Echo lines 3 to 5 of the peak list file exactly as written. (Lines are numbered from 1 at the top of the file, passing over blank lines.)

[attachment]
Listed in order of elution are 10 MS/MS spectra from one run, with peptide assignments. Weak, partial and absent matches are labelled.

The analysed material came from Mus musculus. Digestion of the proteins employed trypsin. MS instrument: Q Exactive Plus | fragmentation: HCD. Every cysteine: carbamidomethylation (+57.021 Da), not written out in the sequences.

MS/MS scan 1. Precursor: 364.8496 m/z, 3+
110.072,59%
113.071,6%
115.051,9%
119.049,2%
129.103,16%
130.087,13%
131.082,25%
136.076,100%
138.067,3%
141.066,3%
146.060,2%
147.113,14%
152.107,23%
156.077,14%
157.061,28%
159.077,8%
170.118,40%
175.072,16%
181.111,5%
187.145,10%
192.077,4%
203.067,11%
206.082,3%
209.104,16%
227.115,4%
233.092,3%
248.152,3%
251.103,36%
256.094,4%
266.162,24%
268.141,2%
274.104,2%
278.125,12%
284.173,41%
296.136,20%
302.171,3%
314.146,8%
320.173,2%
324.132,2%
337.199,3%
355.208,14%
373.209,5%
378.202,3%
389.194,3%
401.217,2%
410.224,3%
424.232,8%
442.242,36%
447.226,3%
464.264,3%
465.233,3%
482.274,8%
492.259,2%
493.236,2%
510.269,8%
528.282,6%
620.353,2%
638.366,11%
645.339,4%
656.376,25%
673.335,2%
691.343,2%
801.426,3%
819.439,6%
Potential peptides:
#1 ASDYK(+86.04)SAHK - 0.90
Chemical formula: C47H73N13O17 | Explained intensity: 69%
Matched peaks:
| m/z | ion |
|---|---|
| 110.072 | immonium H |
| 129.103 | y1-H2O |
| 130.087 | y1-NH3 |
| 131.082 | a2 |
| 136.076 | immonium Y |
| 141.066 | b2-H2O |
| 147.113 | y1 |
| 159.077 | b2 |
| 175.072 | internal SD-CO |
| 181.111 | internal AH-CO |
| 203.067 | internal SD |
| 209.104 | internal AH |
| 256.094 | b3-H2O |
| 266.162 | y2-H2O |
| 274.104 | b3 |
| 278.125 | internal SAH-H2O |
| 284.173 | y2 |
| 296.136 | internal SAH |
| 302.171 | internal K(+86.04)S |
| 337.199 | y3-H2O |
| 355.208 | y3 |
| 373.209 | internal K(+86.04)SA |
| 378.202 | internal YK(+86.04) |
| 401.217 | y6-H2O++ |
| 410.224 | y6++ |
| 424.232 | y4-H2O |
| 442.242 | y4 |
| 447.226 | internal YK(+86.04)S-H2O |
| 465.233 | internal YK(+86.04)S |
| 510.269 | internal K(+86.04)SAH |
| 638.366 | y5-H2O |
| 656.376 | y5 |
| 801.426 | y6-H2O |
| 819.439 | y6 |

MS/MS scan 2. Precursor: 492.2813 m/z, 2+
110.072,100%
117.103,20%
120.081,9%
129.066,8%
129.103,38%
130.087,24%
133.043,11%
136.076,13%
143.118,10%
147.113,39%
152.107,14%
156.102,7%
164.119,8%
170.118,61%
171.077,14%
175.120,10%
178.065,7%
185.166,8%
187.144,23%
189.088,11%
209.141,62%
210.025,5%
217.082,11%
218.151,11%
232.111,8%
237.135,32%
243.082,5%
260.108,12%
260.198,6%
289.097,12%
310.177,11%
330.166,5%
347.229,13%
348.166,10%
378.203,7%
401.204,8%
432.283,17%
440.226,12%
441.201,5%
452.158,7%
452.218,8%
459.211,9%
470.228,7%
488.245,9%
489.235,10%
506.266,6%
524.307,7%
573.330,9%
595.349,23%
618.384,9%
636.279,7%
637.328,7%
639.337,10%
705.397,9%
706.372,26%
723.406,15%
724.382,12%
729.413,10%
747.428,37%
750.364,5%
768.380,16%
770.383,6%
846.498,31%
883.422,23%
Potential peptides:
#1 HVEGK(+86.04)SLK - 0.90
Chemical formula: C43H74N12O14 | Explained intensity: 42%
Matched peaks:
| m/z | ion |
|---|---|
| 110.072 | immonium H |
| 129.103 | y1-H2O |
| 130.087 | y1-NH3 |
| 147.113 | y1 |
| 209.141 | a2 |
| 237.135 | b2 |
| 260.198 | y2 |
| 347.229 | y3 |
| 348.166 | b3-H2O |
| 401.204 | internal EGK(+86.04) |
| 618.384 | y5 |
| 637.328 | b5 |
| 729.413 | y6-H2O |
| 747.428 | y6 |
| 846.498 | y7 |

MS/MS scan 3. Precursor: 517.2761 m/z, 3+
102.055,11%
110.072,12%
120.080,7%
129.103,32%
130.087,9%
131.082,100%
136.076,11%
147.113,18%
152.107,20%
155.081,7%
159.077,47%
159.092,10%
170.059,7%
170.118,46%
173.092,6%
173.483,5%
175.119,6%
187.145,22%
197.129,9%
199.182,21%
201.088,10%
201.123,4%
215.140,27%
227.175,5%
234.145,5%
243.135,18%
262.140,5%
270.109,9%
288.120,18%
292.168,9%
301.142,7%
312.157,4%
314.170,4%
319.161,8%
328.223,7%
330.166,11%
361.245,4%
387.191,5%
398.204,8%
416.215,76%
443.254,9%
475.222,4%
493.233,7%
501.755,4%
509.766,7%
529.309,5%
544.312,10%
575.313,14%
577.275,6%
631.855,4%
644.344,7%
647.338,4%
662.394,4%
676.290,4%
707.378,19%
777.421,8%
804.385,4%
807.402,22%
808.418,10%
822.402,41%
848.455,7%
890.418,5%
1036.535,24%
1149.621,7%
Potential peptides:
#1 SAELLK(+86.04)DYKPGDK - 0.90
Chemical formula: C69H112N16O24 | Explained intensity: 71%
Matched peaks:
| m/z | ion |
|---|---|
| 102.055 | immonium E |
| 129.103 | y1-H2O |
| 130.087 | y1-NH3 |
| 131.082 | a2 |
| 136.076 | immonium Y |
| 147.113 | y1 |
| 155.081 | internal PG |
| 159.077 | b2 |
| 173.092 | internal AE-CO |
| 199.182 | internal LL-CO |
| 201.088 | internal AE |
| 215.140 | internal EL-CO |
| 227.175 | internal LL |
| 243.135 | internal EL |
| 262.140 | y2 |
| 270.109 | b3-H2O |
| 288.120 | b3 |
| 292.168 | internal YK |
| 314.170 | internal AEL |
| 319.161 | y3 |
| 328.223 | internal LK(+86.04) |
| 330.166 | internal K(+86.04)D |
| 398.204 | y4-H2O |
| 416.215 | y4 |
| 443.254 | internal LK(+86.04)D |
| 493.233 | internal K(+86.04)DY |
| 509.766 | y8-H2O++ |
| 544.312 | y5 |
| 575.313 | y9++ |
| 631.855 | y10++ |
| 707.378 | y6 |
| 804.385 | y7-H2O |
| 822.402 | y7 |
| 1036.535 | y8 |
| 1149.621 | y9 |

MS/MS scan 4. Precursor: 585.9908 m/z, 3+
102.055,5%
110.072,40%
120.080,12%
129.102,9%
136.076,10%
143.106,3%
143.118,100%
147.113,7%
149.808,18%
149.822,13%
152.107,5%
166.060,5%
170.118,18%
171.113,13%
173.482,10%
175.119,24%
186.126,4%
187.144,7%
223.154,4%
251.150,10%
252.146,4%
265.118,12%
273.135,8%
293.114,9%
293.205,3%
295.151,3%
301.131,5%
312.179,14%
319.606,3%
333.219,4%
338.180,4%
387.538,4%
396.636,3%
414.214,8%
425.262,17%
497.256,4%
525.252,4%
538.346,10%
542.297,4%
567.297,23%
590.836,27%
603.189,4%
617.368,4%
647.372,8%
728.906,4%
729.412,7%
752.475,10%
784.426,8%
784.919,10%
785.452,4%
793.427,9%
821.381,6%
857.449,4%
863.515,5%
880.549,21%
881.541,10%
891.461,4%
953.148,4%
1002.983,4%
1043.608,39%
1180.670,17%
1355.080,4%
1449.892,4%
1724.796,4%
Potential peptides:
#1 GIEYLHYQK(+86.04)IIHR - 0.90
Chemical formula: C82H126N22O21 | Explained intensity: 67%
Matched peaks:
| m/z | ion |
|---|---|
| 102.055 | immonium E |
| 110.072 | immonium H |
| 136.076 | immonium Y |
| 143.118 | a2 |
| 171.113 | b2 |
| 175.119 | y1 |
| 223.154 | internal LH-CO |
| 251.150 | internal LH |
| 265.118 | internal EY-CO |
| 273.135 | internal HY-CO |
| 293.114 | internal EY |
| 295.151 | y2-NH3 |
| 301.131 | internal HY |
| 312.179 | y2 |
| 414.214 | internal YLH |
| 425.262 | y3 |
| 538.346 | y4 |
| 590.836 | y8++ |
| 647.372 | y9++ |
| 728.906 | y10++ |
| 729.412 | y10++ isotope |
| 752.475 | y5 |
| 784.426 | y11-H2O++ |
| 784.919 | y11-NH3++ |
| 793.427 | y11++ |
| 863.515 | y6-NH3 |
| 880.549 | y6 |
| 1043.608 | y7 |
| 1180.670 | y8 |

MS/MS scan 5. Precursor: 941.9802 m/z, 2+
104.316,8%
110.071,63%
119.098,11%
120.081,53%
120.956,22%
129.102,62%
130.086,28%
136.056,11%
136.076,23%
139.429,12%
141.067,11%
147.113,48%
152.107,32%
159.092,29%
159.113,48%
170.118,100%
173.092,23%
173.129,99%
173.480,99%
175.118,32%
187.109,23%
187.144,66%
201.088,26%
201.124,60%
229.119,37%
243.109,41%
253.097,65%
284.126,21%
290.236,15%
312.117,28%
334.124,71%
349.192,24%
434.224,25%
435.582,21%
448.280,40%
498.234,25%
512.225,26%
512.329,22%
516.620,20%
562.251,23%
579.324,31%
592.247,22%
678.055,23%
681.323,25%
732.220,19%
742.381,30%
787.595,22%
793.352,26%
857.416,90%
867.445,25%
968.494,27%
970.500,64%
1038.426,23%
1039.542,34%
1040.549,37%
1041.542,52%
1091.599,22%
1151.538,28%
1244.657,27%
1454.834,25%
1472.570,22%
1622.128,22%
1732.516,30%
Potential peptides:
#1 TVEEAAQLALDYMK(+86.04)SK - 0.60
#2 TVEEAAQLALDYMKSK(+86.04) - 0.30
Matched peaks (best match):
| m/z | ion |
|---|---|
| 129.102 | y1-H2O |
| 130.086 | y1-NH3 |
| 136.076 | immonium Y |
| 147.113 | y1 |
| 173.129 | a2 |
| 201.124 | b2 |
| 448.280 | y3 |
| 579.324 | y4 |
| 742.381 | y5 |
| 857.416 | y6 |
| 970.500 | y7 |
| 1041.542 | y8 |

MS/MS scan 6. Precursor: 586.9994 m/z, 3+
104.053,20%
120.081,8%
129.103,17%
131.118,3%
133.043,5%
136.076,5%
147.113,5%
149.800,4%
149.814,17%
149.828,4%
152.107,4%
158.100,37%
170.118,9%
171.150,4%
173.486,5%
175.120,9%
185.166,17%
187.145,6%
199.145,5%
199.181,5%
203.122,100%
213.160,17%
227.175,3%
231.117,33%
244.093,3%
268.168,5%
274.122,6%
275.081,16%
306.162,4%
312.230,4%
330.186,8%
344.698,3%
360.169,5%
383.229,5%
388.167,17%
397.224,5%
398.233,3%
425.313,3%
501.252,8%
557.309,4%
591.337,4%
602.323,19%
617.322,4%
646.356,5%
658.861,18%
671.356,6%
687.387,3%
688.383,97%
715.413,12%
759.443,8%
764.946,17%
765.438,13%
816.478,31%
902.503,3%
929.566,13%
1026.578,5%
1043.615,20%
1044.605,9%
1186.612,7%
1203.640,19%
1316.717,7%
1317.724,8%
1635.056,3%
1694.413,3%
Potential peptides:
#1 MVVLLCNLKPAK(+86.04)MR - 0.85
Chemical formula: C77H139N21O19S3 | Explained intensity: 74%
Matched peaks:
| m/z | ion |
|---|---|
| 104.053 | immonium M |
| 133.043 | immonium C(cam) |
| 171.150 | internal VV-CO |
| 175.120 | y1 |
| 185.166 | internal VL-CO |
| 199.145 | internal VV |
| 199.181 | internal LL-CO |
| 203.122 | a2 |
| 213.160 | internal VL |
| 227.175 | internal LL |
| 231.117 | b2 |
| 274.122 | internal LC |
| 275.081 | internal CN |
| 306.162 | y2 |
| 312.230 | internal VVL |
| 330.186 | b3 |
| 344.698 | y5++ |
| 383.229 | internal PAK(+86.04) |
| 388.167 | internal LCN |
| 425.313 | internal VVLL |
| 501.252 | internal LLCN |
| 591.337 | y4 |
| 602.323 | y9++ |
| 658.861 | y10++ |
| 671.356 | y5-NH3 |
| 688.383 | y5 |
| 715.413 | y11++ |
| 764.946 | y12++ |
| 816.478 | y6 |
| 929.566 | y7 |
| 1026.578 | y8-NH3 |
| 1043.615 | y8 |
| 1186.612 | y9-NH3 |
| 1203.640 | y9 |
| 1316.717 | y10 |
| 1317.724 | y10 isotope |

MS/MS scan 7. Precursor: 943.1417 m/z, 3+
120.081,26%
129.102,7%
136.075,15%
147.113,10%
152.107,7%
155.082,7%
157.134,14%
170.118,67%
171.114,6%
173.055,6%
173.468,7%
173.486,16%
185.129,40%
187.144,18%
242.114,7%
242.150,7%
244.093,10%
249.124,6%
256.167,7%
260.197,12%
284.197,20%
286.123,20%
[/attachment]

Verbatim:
MS/MS scan 1. Precursor: 364.8496 m/z, 3+
110.072,59%
113.071,6%